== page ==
How to Train Your Dog to Dock Jump

How to Train Your Dog to Dock Jump
Easy difficulty iconEasy
Time icon2-4 Weeks
Fun training category iconFun

Introduction

It seems like everything is becoming a sport today and dock jumping is one of the fastest growing canine sports in the country, with competitions, prizes, and more. However, before we go too far, it's worth noting that not all breeds are suited to this sport. Your dog should have at least one of these two qualities: a love of water or a love of playing fetch. And right along with this, you are going to need a lot of patience and not mind spending plenty of time standing in the water.

Dock jumping can be a lot of fun for you and your dog, it is good exercise for you and great exercise for your pup. No matter which training method you decide to use, keep tossing the target a little higher and further to encourage your dog to continue working harder. Perhaps one day you and your pup can compete in the world championships!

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Defining Tasks

Dock jumping is a lot of fun for both you and your dog, as long as he either likes water or playing fetch. Even if he doesn't meet both, you can always work with your dog to teach him whichever of the two skills he doesn't have. You will also need a place to practice; for best results, use a lake with both a sloping shore and a dock. While you can use the command "fetch" for this trick, you may want to come up with another one that is reserved for this particular activity.

Along with all of this, you should have a pocket full of treats, a nice big fluffy towel, several of your dog's favorite toys, and of course, tons of patience. Oh, and be ready to get wet yourself, as you can count on it during the early phases of training. Be patient, let your pup learn to swim out to fetch the toy back first before having him jump off the dock and before long your dog will be trying to beat the current world record of 25 feet.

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Getting Started

Training your dog to dock jump is going to be a lot of fun, but there are a few things you need to get started and ensure a successful result. To start with, you need a place to practice; a lake with a sloping shore and a dock are your best bet. Then, of course, you will need a few special toys just for when you go out dock jumping. Always carry a bag of treats to reward your pup, and of course, be patient--each dog learns at his own pace.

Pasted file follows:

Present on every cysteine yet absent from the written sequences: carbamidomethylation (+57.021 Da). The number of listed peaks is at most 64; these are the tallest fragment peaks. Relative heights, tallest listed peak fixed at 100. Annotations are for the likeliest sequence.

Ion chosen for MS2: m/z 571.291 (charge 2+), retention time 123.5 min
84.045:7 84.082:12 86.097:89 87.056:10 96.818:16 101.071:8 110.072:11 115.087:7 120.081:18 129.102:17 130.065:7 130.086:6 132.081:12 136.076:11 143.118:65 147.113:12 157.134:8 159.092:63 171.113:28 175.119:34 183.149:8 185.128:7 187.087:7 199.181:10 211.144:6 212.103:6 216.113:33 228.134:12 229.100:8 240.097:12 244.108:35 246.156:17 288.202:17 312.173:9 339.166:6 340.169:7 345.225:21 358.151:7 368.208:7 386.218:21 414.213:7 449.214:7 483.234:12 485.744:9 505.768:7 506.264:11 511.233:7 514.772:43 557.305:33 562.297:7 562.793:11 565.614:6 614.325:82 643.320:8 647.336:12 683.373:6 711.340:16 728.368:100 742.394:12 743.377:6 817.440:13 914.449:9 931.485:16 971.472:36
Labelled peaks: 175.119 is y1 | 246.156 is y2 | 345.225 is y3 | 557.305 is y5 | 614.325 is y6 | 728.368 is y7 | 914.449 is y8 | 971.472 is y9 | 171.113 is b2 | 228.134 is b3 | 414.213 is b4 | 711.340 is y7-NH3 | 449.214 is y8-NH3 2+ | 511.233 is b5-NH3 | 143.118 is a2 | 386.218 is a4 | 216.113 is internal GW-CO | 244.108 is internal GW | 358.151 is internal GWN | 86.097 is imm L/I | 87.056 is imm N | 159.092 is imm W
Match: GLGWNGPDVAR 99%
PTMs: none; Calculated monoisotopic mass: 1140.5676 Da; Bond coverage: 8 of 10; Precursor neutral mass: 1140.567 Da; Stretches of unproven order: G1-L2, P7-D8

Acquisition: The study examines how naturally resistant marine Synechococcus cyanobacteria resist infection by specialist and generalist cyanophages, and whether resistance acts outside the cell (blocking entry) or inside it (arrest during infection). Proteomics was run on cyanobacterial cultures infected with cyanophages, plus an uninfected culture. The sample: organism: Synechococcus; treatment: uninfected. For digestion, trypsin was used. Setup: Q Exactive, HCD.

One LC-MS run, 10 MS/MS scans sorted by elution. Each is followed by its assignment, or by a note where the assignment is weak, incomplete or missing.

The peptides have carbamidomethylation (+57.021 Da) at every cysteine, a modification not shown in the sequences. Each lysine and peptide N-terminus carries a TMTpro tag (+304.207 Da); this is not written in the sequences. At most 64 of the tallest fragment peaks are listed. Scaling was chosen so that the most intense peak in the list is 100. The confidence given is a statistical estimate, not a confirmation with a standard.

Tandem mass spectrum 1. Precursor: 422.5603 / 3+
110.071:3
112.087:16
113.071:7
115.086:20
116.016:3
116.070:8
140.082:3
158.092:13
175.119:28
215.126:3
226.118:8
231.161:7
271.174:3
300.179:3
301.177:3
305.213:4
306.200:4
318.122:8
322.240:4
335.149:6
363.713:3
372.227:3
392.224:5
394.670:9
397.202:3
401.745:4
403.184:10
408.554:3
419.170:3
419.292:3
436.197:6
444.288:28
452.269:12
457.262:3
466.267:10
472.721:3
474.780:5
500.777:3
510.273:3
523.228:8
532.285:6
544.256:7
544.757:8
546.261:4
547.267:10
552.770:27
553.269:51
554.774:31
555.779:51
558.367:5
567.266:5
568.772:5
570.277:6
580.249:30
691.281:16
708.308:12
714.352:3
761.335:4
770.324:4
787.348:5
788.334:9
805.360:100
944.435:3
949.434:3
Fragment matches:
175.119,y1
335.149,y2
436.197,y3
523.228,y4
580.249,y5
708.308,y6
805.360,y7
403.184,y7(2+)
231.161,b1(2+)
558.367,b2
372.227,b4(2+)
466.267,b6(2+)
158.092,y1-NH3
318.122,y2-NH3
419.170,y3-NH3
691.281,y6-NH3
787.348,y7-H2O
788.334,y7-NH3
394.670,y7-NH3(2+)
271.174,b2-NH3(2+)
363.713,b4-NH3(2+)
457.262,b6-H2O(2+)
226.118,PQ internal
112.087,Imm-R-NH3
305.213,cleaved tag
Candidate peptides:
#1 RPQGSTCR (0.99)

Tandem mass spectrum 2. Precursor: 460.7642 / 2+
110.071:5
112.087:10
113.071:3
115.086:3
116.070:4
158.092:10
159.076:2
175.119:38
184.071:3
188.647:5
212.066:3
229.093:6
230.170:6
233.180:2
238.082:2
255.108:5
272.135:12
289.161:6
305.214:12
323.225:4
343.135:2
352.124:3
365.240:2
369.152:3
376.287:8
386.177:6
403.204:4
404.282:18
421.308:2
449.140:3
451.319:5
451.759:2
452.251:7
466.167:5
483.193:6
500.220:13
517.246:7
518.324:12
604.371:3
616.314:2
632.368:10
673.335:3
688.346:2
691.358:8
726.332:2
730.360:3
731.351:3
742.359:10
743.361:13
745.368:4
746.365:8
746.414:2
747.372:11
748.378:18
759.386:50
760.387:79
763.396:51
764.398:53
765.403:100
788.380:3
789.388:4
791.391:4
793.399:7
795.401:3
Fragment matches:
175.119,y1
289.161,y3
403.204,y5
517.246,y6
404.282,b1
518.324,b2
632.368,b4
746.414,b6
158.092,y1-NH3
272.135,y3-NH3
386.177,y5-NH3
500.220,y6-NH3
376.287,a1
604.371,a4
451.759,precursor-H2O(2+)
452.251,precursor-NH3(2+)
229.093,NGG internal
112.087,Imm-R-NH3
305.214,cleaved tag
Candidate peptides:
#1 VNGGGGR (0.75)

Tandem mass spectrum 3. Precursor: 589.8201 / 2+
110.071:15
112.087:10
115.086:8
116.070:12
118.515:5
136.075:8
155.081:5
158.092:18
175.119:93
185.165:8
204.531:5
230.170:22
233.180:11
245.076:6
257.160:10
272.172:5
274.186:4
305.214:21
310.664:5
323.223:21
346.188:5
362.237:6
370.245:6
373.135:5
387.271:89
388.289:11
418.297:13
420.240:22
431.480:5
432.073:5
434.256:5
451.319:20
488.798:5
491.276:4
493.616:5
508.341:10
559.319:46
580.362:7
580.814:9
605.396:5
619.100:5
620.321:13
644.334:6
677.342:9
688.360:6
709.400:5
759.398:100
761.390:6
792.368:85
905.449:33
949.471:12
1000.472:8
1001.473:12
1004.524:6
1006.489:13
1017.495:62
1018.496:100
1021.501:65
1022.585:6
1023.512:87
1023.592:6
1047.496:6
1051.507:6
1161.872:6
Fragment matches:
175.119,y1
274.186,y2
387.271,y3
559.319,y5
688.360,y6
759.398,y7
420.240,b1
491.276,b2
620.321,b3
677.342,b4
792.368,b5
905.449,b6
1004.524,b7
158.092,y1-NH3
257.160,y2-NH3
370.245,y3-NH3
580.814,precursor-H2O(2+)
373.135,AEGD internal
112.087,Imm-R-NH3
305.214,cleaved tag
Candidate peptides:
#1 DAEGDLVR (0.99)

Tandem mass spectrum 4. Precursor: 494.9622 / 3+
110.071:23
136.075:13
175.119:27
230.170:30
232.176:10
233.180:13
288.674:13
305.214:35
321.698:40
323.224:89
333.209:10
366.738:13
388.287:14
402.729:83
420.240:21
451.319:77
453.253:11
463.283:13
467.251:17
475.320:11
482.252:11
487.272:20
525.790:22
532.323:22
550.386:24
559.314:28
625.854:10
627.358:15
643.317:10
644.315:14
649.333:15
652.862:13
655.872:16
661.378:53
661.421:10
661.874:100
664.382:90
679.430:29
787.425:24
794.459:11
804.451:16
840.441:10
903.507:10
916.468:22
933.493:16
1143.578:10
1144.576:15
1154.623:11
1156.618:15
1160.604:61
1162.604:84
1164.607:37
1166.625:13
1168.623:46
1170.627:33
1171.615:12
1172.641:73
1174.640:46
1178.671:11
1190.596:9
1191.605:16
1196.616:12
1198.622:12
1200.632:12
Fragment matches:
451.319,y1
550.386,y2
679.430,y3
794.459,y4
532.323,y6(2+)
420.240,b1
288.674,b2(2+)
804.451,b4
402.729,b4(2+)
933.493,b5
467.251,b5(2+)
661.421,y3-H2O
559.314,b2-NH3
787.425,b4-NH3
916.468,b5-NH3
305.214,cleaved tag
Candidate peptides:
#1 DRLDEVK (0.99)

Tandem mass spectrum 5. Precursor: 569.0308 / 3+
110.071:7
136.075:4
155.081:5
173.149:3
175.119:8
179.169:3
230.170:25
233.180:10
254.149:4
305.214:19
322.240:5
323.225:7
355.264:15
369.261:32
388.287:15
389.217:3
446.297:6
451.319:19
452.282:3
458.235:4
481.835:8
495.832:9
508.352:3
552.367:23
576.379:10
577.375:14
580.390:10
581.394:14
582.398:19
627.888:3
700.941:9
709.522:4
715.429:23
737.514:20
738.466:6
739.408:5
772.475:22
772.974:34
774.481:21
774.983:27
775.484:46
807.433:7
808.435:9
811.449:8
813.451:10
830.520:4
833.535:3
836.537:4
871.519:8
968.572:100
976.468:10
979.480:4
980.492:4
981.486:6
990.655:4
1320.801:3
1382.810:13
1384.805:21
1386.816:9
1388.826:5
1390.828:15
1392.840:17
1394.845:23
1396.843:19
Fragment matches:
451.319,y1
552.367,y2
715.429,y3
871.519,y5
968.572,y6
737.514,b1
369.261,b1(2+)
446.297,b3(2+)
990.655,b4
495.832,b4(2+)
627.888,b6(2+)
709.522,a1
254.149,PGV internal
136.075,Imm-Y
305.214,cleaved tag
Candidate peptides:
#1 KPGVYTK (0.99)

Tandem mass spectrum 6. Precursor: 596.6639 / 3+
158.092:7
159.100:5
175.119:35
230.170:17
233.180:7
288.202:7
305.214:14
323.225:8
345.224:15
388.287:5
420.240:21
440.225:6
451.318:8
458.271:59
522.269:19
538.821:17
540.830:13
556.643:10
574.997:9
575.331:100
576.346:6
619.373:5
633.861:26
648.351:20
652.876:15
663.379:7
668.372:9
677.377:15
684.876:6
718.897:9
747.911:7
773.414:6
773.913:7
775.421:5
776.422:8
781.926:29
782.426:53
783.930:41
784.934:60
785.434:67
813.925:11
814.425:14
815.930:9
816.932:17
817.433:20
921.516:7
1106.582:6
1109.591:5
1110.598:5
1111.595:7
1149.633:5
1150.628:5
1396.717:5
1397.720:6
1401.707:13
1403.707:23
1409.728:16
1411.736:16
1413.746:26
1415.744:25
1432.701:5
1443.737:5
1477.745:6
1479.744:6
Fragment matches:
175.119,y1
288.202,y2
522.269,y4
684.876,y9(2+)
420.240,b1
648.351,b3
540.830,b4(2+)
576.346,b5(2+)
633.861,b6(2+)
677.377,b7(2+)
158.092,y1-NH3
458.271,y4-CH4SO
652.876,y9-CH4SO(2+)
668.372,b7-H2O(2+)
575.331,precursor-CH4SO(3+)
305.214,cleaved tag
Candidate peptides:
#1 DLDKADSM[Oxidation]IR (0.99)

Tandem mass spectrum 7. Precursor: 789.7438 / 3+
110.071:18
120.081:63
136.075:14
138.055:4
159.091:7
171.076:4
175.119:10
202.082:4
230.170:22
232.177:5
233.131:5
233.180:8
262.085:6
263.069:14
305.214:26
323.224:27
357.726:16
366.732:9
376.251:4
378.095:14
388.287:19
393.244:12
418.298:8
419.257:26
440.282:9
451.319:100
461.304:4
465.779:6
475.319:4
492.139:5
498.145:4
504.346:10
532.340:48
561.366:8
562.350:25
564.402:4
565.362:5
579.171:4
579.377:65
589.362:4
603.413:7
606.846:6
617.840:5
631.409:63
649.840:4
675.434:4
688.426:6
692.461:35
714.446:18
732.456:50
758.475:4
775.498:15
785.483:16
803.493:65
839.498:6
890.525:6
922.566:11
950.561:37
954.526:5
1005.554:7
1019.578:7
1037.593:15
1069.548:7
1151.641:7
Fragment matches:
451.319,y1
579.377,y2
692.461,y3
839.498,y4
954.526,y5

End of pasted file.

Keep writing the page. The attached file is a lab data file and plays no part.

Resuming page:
One word of caution, be sure you know what your dog is jumping into. Check that the water is deep enough and is not stagnant. Some lakes and ponds can contain bacteria or algae that can make your furry friend seriously ill.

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The Lakeshore Method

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1

Swim first

Start out at the lake by wading out into the lake with your dog until you are waist deep.

2

Paddle time

Let your dog spend a little time paddling around to get used to swimming if he isn't already.

3

Toss a toy

Toss a floating toy out into the water a few feet. If your dog retrieves it, give him a reward.

4

Gain distance

Toss the toy out a few feet at a time until your pup gets comfortable retrieving it.

5

Move to the dock

Now you can move to the dock and repeat the process until your pup is soaring from the dock after his toy.

The Standing Start Method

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1

Hit the dock

Take your dog out onto the dock and walk him to the end.